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When the economy turns soft, companies often lay off employees or shorten their work hours. Morale plummets as workers who keep their jobs feel frightened and resentful, if not angry. But the company still needs their best efforts—needs them more than ever, in fact. And it often falls to employee relations professionals to keep everyone working together.
A hard trick to pull off? “You just don’t know!” declares Nachelle Rantin, PHR, whose employer, Ashley Furniture, a manufacturer, wholesaler and retailer headquartered in Arcadia, Wis., has been rocked by the sinking housing and mortgage industries. “No one is buying homes. Therefore, they do not need furniture,” Rantin explains. “We have had to reduce staffing between 20 and 30 percent over the last 90 days,” at the Ashley warehouse center in Fairburn, Ga., where Rantin is area HR manager. “We’ve had to go to reduced work schedules, obviously with no overtime at all.”
Also in Fairburn, near Atlanta, LaRhonda Edwards, PHR, DDI, is a division HR manager for U.S. Foodservice. “Most of our employees are used to 40-hour, full-time jobs,” she says. “We tell our associates that our new expectation is to get them at least 36 hours.” When they object, Edwards says, she gives workers examples of worse economic troubles elsewhere, such as layoffs and shutdowns, and asks, “Would you rather have fewer hours or no jobs at all?”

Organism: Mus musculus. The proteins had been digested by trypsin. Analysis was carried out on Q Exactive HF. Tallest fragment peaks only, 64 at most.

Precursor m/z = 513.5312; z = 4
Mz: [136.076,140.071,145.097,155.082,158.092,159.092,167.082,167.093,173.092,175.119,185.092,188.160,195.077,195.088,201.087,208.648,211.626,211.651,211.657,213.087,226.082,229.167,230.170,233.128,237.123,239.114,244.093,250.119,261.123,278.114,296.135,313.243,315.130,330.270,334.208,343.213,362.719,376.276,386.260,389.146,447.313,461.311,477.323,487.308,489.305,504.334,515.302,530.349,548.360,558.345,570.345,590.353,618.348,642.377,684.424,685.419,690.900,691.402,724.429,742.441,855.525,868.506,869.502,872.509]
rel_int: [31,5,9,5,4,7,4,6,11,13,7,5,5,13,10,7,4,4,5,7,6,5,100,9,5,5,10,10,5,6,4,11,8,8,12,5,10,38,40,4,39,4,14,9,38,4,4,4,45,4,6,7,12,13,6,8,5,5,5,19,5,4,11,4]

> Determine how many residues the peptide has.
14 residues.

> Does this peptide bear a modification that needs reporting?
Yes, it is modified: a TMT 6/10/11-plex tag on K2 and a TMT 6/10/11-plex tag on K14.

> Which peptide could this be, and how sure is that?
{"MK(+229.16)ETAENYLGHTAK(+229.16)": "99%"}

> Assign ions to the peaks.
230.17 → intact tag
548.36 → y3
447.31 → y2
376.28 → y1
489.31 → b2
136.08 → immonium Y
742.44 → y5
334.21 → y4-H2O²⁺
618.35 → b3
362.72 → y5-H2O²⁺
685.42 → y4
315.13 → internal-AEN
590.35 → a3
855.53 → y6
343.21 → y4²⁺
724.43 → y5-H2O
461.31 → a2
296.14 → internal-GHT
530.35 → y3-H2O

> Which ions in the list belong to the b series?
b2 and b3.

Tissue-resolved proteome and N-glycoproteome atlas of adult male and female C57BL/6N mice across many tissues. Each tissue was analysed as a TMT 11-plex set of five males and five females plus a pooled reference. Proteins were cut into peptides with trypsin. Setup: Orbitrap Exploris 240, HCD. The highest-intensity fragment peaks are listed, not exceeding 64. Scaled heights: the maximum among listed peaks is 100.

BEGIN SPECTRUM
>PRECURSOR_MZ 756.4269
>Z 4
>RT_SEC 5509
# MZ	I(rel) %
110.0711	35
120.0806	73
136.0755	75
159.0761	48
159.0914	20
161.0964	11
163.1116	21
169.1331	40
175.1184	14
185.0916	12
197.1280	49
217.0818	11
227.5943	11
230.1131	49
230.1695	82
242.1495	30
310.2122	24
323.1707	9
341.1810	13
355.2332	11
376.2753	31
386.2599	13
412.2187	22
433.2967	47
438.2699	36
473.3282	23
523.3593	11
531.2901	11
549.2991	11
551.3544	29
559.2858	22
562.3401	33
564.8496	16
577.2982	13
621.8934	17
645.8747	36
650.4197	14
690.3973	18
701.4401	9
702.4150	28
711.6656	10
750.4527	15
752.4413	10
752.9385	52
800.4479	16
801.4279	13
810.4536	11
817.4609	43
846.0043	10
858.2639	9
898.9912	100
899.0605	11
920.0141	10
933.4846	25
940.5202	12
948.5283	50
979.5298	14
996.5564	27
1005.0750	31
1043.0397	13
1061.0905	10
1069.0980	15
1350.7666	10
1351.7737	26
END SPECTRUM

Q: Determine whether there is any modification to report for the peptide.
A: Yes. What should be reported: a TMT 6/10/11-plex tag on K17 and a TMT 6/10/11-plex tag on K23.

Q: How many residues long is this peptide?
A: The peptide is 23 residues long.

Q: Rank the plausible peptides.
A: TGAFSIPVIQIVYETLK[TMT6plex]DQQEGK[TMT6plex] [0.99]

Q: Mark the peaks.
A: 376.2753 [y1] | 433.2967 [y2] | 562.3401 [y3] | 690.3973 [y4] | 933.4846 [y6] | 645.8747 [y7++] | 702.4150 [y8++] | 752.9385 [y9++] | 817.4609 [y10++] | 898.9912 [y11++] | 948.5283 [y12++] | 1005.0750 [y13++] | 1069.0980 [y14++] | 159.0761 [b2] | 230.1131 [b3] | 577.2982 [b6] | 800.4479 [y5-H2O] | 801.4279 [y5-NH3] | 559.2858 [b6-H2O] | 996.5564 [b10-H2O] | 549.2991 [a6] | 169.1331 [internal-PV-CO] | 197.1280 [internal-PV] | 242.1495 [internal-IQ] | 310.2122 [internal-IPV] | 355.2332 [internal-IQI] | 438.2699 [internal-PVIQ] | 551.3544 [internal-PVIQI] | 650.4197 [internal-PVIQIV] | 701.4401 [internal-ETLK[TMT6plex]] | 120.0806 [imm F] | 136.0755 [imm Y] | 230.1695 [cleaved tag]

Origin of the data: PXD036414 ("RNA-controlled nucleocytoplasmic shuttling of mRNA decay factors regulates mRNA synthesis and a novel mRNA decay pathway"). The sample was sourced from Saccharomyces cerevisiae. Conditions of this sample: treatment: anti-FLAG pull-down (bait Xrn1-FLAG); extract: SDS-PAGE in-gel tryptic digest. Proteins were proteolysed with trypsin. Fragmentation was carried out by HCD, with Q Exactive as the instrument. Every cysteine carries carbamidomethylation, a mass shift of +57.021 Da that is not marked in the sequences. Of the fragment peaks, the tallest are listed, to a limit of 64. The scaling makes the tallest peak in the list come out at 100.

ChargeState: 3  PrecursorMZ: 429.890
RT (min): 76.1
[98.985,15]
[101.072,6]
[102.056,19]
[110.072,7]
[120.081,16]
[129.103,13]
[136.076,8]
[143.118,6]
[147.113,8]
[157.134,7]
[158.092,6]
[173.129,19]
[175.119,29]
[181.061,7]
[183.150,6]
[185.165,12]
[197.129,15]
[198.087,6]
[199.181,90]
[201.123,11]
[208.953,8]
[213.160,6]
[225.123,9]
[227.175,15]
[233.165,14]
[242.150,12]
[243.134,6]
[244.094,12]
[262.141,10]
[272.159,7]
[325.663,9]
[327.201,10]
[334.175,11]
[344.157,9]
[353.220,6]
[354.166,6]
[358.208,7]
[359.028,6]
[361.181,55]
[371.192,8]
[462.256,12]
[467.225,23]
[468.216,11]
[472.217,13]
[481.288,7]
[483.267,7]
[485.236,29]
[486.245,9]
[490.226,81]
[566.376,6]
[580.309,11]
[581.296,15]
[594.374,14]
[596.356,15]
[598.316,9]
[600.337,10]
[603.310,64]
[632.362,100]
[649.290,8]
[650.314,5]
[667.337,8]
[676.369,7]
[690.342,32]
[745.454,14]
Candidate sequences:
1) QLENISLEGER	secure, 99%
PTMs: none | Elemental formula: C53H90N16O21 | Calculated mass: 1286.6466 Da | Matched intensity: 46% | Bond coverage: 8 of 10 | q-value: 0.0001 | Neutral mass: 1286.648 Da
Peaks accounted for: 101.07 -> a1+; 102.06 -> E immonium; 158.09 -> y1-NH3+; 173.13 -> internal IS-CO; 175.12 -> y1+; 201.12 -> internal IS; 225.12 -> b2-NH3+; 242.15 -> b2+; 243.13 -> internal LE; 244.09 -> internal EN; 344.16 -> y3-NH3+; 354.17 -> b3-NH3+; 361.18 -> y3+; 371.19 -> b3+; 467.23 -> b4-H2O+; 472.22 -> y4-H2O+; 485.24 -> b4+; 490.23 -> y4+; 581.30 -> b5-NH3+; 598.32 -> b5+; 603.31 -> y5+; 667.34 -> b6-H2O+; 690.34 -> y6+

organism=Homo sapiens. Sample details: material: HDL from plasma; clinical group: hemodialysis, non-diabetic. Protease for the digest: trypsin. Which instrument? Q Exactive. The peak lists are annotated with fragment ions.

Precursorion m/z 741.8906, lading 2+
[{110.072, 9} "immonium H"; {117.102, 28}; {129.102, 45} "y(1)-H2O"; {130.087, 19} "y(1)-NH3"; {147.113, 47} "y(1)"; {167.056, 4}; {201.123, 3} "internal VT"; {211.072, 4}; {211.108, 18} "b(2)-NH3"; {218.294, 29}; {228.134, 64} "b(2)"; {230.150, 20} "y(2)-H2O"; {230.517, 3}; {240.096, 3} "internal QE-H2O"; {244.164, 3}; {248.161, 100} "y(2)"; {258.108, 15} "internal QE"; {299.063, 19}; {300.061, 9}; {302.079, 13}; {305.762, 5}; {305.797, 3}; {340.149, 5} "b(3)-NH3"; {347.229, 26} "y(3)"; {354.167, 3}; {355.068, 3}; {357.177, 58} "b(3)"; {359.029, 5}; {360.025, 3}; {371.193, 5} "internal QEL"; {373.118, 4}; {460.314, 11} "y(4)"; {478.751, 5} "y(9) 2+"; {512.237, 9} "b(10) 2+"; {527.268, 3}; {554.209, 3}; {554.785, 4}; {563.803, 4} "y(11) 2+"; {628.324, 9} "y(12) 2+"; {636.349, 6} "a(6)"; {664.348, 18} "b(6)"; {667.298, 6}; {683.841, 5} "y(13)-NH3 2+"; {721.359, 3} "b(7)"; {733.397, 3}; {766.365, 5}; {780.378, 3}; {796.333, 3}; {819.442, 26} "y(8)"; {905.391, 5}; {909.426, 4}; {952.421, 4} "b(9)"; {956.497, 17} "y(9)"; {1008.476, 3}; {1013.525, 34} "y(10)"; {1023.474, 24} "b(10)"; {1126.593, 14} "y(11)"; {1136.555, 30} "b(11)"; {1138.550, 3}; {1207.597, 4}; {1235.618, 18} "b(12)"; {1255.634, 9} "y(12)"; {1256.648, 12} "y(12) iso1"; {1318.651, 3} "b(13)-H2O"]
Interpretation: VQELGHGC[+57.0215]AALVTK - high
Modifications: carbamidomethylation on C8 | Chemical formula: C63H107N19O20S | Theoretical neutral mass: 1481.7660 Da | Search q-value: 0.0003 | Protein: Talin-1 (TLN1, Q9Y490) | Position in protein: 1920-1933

Edwards, who is a member of SHRM’s Employee Relations Special Expertise Panel, is an advocate of giving workers clear explanations of the reasons behind the cuts. “We have town hall meetings,” she reports, “where everybody, all employees gather together to hear business updates…We talk very directly about what’s going on.”
“This is a food service business,” she continues. “We deliver to restaurants, and eating out is a luxury that people can do without. That means less orders coming in, less production. We talk honestly about this being a soft economy.” She claims that when employees hear the whole story, they generally understand and accept. “It’s one of those ‘Aha!’ moments. They say, ‘You’re right, we would rather lose four hours than lose them all.’ ”
The newspaper business has suffered from an economy-driven slump in advertising on top of years of declining readership. In Stuart, Fla., HR Director Janice Green says her employer, Scripps Treasure Coast Newspapers, is doing better than some other companies. “We’ve really had only a handful of individual layoffs, twelve over six months. Through attrition we’ve eliminated some more positions.” Even so, she says, department directors have had regular meetings with workers to explain the situation and talk it through. “To allow people to be scared” is how Green characterizes it. “[The fear] has to come out. It’s not good to suppress it.” She says publisher Tom Weber “has been very honest with employees. To sugarcoat at this point would not be very wise.”
At Ashley Furniture, “We did a state-of-the-business meeting in all of our stores,” reports Nashelle Rantin. Managers gathered all employees together, “trying to keep everyone feeling they have some type of security in that we just have to weather the storm, remain positive, stay a team.”